With the snow falling and the electrician busily finishing up the rewiring at Sheep Dog Hollow, there’s a bit of a lull in the greening part of the renovation. So I thought I’d take advantage of it to exploit Lady Gaga’s fame to bring more attention to the issue of insulation. (Yes, I apparently have no shame.)
When most people think “green,” they think of cool, celebritylike stuff like solar and wind power. But the reality is that the most accessible and least expensive way for most Americans to green up is to better insulate their homes.
I know, fiberglass batting just doesn’t rank along with post modern pop icons like photovoltaic cells and Lady Gaga in the cultural scheme of things. But insulation can save average homeowners hundreds of dollars a year, to say nothing of putting a healthy dent in the nation’s carbon footprint.
Yes, I’d even say it was more worthy of the attention of the paparazzi than Ms. Gaga – at least, if you’re talking fundamental things, like paying your winter heating bills.
But, just like Lady Gaga, solar and geothermal and wind power have been the big the big stars in the green world, and that’s been reflected in Washington policy: There are celebrity-size tax credits and other incentives to encourage people who can afford the upfront costs of solar and geothermal to install them, but the bonuses for increasing the insulation in one’s current home – something within the reach of most working Americans – are paltry by comparison.
Yet, if you put down the cash to install any of those fancy green options – and walk away with $20,000 or in rebates and tax credits – without a properly insulated house, it’s like “putting a Prius engine in a car with four flat tires,” to quote greenbuildingadvisor.com’s Michael Chandler.
Yes, our green incentives are currently skewed to the rich and to photo-op ready options such as solar. But they could soon be brought into balance.
At the end of my previous post, I mentioned the “Cash For Caulkers” program, which is formally known as the HomeStar program. It would essentially create a set of incentives to encourage average homeowners to hire local contractors to insulate their homes – a.k.a. "retrofit" houses. It would provide rebates of up to 50 percent to weatherize existing homes.
Advocates think of it as a twofer: a democratic (small “d” as in for everyone), cost-effective, go-green initiative, and a job creator all in one.
“The construction industry has a 24.7 percent unemployment, it’s been demolished, it’s in a depression, and we use materials that are 90 percent domestically produced,” says Matt Golden, a member of the Home Star Coalition, which represents industries involved in home renovation and pushing “Cash for Caulkers.” “This will save people money and create jobs locally – it’s a win-win.”
Cash for Caulkers could do this, according to the coalition’s website, by establishing “a $6 billion rebate program to encourage immediate investment in energy-efficient appliances, building mechanical systems and insulation, and whole-home energy efficiency retrofits. HOME STAR will rapidly create jobs in both construction and manufacturing, while saving families money on their energy bills. It will build on current state programs and existing industry capacity for performing both retrofits and quality assurance, using federal standards and incentives as a common platform to lower program costs and increase consumer awareness.”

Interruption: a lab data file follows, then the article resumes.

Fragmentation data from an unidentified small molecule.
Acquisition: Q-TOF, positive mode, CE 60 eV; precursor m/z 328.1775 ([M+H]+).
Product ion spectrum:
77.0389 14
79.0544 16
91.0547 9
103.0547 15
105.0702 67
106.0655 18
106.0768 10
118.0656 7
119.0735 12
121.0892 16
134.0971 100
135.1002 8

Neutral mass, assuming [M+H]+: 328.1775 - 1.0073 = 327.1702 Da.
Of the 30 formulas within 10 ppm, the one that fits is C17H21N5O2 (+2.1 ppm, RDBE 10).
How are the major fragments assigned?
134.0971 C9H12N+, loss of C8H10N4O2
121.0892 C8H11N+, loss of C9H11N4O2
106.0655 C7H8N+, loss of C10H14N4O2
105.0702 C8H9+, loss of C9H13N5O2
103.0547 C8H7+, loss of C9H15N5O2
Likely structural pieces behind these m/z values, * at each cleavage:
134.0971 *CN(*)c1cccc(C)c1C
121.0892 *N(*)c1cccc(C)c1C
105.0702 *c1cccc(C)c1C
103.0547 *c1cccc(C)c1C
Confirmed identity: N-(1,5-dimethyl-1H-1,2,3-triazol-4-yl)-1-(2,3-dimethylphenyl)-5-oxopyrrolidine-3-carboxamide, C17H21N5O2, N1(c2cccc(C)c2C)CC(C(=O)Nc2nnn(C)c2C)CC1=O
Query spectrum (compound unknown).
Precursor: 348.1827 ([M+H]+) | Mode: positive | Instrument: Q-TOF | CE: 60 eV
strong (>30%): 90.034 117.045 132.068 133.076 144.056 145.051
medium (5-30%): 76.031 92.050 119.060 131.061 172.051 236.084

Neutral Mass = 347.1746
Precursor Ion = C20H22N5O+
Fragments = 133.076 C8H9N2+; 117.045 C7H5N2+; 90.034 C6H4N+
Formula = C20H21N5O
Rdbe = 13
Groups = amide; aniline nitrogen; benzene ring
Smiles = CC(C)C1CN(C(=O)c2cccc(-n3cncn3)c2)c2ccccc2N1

The details are still being worked out in Congress, but Mr. Golden says a bill could be “dropped” by the end of this week and incorporated into one of the various jobs bills making its way around Capitol Hill. It’s got support of labor unions and Fortune 500 companies alike, in part, because it’s designed to be short-term and market-based.
“Its goal is to do more than just help people go out and buy a bunch of stuff. This is about fundamentally transforming the market,” says Golden. “We have an industry that was focused on new construction for years and now is really beat up – with one in four workers unemployed – and this program gives businesses the confidence to shift their focus to retrofitting homes and reinvest and start hiring people. It’s putting in place a foundation for a type of industry that can continue to grow in the future without the need for subsidies.”
But there is skepticism about the program. The Business Pundit is worried about adding to the deficit, among other things:
1. When the government drives consumer purchasing incentives, they don’t always work.
2. If loans aren’t being offered, how will consumers come up with thousands of dollars in cash to pay their half?
3. It’s easy to commit fraud under the catch-all phrase “weatherization.”
4. It would be more effective to weatherize commercial and government buildings, too.
The HomeStar program is being designed to address at least the top three concerns, according to Golden. And even the Business Pundit says he “hopes it works.”
From a rather pedestrian green perspective, wouldn’t it be wonderful if insulation and weatherization could attain Lady Gaga-like status? More Americans could save 20 to 30 percent on their heating bills and live in much more cozy homes. That’s worth a paparazzi snapshot in my opinion.